The first cohort of CSUDH-LACMA Visiting Scholars completed their coursework and hands-on training in Fall 2021. Alongside their collections management and curatorial training, Visiting Scholars developed research projects inspired by materials in LACMA’s collections, and a number of these projects are being presented here on Unframed.
I had the privilege to be part of the CSUDH-LACMA Visiting Scholar Program during the Fall 2021 semester, which allowed me to work with several interesting and amazing ceramics from Mesoamerica. I was immediately drawn to figural pottery specifically animal sculpted ceramics. Figural pottery is usually human or animal sculpted into the pottery rather than painting on, the ceramic is sculpted like the human or animal. I thought it was amazing how these ceramics were created and wanted to learn more about the significance of the animals represented.
During the program, I was particularly interested in ceramics produced by the Classic Maya culture, which lived in what is now Mexico and Central America from approximately 250–900 CE. When people think about Maya pottery, people may picture polychrome vessels that depict human figures and palace scenes on their painted surfaces. Take for example this super colorful Maya polychrome vessel from 740–800 CE. This vessel is part of a tradition known as the Ik’ style, likely associated with the archaeological site of Motul de San José, Guatemala. The style is most well known for its vibrant color palette, including pinks, purples, reds, oranges, and creams.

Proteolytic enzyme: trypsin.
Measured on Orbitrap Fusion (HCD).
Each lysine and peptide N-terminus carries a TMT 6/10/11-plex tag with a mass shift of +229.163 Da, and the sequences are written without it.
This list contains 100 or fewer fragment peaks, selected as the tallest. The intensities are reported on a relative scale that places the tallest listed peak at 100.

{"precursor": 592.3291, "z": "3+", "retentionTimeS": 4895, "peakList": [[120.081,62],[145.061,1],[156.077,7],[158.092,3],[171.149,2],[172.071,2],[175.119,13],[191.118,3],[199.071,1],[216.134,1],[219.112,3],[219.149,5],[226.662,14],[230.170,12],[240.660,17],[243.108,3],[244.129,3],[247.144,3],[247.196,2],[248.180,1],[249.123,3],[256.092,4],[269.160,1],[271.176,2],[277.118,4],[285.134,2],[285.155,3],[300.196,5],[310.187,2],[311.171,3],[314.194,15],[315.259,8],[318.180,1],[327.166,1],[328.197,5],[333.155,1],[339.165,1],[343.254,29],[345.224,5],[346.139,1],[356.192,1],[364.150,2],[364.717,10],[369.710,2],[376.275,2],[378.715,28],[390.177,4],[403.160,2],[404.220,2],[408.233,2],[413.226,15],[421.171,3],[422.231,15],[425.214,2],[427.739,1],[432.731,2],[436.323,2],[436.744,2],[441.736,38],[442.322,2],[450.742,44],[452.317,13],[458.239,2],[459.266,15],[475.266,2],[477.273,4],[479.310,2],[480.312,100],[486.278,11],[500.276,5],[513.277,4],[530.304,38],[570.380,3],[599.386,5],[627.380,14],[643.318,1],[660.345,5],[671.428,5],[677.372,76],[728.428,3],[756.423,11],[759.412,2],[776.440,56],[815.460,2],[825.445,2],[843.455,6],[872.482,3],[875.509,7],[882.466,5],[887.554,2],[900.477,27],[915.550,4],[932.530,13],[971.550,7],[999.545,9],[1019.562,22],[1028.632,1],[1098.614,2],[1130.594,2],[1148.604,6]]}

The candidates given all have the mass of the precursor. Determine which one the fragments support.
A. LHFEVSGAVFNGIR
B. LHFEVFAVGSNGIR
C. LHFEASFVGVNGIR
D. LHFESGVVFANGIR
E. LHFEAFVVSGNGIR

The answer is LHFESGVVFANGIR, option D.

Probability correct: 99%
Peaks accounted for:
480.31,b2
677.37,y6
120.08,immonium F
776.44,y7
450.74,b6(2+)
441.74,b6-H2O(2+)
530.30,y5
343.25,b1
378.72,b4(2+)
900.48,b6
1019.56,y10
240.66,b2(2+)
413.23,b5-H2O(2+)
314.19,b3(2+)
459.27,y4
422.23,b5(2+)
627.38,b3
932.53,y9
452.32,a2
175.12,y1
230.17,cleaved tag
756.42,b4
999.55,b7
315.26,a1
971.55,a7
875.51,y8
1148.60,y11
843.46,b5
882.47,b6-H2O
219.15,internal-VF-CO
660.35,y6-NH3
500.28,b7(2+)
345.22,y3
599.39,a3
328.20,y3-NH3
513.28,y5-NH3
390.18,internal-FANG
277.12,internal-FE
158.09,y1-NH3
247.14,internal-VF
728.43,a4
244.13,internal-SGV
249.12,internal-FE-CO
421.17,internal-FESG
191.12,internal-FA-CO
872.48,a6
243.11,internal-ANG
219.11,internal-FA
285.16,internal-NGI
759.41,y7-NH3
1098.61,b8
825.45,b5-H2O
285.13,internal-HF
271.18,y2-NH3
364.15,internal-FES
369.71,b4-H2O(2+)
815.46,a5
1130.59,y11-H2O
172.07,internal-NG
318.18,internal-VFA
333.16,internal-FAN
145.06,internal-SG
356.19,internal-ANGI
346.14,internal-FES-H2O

Some might not think about the array of ceramic vessels that are sculpted to represent animals, plants, and other three-dimensional figures. I suspect ceramic artists would have molded ceramics in this manner because it brings the art to life and demonstrates another aspect of how ceramics can be created. These figural ceramics are interesting because they demonstrate how ceramics can be sculpted instead of painted. Sculpting ceramics like these and having them survive the firing process can also be trickier than other vessel shapes. Some examples that showcase the liveliness of Maya figural ceramics include these in LACMA’s Art of the Ancient Americas collection, which depicts (below, from left to right) a coati, a supernatural jaguar, and an armadillo.
Potters produced figural ceramics in other parts of the Americas as well. For example, the dog from Colima, Mexico, which was likely found in a local tomb, may have been placed there to guide the deceased through the underworld to the afterlife. Another example of a figural ceramic is from Colombia. It shows a crocodile that has three crocodiles molded in the figural ceramic, two from either side, to evoke cosmic belief. The vessel's four points (the head and tail of the main croc, plus the two side crocs) could represent the form of the universe, which is a well-known concept in Mesoamerica and could also apply to Colombia.